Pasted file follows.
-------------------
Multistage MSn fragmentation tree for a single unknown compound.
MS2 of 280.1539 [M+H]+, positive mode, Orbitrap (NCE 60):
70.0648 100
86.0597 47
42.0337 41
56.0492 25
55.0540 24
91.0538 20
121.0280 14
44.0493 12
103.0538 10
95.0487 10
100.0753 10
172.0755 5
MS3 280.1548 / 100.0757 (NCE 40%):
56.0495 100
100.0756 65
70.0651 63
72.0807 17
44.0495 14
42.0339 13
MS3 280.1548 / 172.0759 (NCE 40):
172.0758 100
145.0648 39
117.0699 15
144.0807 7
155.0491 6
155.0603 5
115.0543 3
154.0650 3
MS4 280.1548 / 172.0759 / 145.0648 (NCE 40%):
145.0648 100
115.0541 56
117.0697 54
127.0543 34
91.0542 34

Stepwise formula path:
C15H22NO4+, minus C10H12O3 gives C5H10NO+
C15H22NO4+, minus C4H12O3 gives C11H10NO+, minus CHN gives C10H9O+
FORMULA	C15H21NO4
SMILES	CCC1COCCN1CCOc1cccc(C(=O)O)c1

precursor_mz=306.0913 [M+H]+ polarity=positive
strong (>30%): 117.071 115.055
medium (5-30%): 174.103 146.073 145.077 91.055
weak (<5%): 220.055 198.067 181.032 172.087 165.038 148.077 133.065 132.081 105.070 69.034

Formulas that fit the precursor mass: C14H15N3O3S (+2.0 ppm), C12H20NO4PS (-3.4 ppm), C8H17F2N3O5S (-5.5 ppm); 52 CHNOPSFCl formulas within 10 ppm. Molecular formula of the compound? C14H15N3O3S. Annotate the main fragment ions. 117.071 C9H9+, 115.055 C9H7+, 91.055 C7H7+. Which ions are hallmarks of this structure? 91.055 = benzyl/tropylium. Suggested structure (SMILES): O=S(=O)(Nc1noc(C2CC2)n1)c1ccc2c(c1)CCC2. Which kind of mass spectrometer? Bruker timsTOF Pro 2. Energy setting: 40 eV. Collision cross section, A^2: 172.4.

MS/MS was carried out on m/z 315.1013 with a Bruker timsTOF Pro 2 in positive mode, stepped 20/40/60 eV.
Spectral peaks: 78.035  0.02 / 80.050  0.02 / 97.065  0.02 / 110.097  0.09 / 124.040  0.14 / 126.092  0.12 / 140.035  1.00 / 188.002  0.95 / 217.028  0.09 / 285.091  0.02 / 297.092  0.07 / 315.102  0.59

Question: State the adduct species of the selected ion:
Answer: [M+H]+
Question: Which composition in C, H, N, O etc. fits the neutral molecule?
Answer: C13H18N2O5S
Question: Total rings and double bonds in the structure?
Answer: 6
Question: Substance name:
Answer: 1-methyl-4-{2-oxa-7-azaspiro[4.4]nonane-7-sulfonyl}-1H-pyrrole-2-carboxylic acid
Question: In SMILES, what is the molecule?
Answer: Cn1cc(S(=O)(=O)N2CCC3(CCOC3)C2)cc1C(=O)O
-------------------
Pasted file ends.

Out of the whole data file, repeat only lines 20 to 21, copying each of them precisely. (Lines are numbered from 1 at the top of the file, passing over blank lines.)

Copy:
44.0495 14
42.0339 13